Friday, April 1, 2016

Invincible Coffee: The Next Evolution of Joe

Warning -- Satire -- old April Fools post!

You've heard of Bulletproof Coffee, that mixture of coffee and butter that keeps you lean and supercharges your mental focus.

The problem with Bulletproof Coffee is that the butter forms a greasy oil slick on top of your coffee.  Yuck!  Is there any way to rescue Bulletproof Coffee?


Enter Invincible Coffee, the next evolution of Joe.

Thursday, March 24, 2016

Can Salt Increase Calorie Intake?

The debate rages on over whether dietary salt (NaCl) increases the risk of cardiovascular events, with no clear answer in sight.  Yet few people are paying attention to another, more insidious effect of salt: it may increase our calorie intake, and eventually, the size of our waistlines.

Introduction

Humans are born with specific hard-wired food motivations, which guide us to food properties that kept our ancestors alive and fertile in times past.  We have an instinctive attraction to sweetness because, in the world of our ancestors, it indicated ripe fruit or honey-- both important sources of calories and other nutrients.  Most of the other food properties we're instinctively drawn to, such as starch, fat, and glutamate, signify high-calorie foods.

Yet one of our hard-wired food motivations stands out from the rest: our attraction to salt.  Since salt is calorie-free, salt appetite is one of the few instinctive food drives that doesn't relate directly to acquiring calories.  Interestingly, salt is the only essential micronutrient (vitamin/mineral) we can taste at the concentrations normally found in food.  Not only our brains, but also our tongues, are hard-wired to seek salt above all other micronutrients.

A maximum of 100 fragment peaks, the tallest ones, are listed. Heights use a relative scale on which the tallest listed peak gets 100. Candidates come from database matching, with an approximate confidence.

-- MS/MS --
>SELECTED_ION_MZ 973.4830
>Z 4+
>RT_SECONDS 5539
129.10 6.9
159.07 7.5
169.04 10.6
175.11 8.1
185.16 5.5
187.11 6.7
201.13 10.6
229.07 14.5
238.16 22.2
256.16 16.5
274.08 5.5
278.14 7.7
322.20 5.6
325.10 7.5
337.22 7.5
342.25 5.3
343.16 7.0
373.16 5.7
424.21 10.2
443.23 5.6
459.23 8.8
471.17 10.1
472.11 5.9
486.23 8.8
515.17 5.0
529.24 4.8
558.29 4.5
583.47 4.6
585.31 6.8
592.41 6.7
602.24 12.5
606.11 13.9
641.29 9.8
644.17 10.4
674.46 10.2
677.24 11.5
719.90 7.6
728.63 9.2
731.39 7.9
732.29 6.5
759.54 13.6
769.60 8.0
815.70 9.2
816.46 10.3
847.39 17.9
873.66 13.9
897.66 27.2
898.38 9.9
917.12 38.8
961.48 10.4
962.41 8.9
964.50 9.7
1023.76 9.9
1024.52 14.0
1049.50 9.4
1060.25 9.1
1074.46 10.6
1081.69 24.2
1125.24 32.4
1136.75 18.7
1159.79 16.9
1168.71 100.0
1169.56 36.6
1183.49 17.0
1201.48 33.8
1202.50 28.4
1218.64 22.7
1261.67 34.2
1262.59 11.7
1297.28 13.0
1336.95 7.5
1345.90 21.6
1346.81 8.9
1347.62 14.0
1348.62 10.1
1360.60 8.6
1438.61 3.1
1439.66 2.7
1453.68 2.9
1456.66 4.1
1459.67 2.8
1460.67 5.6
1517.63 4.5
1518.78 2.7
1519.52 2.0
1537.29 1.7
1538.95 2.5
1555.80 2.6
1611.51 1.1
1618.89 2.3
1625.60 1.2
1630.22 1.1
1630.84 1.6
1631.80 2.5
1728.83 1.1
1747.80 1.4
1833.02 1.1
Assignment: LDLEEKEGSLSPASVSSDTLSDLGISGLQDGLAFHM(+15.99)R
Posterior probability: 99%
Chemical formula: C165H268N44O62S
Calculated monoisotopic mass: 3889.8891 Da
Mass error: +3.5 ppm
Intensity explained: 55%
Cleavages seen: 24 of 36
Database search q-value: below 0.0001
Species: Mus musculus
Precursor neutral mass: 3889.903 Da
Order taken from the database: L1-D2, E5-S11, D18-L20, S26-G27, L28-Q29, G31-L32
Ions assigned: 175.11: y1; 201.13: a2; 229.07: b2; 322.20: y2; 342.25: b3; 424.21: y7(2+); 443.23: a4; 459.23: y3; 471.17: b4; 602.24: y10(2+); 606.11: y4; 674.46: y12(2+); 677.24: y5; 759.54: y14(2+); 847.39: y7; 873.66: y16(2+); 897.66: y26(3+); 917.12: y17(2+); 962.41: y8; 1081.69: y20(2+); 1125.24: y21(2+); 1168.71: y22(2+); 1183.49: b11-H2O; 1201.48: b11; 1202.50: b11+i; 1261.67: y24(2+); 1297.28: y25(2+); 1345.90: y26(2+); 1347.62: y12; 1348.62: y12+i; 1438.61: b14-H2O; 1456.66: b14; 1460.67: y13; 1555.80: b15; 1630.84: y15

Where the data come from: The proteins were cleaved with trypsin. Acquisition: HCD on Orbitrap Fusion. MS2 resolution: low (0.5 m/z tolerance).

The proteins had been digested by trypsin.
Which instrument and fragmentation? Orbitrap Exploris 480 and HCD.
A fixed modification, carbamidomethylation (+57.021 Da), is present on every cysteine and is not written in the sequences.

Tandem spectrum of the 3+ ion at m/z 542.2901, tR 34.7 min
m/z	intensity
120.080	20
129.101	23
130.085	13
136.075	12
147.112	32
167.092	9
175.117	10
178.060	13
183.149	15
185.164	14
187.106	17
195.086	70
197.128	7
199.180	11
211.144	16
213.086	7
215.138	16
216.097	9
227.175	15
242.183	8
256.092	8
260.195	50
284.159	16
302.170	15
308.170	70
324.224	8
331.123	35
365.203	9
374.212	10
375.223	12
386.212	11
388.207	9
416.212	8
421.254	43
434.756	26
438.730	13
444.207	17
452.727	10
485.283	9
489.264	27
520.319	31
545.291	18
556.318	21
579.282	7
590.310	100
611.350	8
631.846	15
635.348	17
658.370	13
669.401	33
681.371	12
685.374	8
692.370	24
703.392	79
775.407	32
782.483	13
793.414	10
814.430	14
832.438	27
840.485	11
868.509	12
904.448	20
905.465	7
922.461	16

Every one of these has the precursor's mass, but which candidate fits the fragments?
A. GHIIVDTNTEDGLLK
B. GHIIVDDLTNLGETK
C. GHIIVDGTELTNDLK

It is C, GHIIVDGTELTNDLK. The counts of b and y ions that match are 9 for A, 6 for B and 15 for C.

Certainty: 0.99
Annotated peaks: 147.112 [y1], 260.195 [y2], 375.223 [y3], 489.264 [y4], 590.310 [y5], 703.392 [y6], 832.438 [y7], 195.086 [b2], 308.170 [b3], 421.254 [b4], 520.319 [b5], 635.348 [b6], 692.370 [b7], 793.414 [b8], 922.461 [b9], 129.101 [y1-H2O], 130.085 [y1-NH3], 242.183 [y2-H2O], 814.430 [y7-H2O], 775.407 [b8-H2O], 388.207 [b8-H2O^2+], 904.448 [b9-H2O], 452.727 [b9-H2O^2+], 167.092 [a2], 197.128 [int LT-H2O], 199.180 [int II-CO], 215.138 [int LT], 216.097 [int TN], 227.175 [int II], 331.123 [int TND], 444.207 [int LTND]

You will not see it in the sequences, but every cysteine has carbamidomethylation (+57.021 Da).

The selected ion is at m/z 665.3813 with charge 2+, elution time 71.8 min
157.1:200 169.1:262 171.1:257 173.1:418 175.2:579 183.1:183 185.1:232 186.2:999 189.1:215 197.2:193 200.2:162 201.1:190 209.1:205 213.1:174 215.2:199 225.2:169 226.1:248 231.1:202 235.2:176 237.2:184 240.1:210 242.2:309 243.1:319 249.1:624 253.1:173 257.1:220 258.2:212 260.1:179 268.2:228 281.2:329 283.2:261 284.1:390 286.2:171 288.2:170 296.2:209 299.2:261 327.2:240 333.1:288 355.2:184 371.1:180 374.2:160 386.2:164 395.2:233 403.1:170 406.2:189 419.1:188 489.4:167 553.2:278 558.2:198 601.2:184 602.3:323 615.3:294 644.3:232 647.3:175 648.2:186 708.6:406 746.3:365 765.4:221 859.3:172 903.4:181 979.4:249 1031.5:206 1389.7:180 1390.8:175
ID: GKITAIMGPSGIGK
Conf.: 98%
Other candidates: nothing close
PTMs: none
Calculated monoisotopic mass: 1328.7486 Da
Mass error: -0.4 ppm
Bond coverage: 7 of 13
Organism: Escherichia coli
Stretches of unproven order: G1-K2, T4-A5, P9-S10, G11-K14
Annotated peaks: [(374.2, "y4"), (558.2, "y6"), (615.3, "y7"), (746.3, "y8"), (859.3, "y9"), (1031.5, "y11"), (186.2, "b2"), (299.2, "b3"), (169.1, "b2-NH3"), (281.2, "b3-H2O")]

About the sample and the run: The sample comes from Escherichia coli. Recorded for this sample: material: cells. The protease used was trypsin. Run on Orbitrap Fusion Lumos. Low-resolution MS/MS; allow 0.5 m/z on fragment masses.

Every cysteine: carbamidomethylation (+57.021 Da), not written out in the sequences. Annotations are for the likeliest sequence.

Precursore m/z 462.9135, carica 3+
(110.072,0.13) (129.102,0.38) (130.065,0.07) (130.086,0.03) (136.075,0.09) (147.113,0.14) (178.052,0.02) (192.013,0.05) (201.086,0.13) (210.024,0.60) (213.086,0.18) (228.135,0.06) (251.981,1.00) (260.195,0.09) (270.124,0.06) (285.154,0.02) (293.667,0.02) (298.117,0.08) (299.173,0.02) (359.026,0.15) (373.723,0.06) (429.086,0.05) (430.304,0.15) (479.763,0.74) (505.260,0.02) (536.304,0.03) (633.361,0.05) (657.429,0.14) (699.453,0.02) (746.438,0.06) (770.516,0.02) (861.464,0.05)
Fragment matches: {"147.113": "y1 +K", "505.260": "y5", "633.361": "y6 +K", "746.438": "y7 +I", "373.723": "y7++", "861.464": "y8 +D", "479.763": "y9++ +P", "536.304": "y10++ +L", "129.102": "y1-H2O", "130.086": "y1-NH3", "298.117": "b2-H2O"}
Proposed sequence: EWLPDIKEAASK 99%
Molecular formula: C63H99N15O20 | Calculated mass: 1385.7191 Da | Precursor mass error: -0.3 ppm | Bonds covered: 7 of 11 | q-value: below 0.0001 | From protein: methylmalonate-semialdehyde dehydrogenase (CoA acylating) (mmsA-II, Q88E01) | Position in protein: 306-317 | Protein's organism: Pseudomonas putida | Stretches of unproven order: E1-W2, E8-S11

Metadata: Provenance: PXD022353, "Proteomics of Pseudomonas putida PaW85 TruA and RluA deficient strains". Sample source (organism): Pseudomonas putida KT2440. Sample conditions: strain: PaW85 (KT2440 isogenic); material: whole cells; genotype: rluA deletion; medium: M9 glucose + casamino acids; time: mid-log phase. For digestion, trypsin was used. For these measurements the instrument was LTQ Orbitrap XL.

Tuesday, March 15, 2016

A Free Issue of Examine.com Research Digest

Examine.com is a website that provides unbiased information on supplements and nutrition.  They publish the Examine.com Research Digest (ERD), which reviews the latest studies in these areas.  I like ERD because it does a nice job of curating recent science, making it understandable and engaging for a broad audience, and explaining important background information.  They have no conflicts of interest because they don't sell anything except information.  I've been a scientific reviewer for ERD since the beginning.

Examine.com is celebrating its fifth anniversary today.  To celebrate, they offered to put together a custom issue of ERD using five of my favorite articles.  I chose articles I thought my audience would enjoy.  You can download your free copy here (PDF).

If you like it and decide you want to sign up for ERD, there is a link in the PDF, or you can visit this page.  They're having a sale today, so if you're thinking about joining, today is a good choice.  If you purchase through the links I provided, you'll be supporting Whole Health Source at no extra cost to yourself.

If you already have ERD, let me know how you like it in the comments.

Wednesday, February 17, 2016

What I Eat

People often ask me what I eat.  I've been reluctant to share, because it feels egocentric and I'm a private person by nature.  I also don't want people to view my diet as a universal prescription for others.  But in the end, as someone who shares my opinions about nutrition, it's only fair that I answer the question.  So here we go.

In my food choices, I try to strike a balance between nutrition, cost, time efficiency, animal welfare, pleasure, and environmental impact.  I'm the chef of my household of two, and I cook two meals a day, almost every day, typically from single ingredients.  I prefer organic, but I don't insist on it.

Eggs from my hens
My diet changes seasonally because I grow much of my own food.  This started out with vegetables, but recently has expanded to staple foods such as potatoes, flour corn, and winter squash.  I also have a small flock of laying hens that turn table scraps, bugs, grass, and chicken feed into delicious eggs.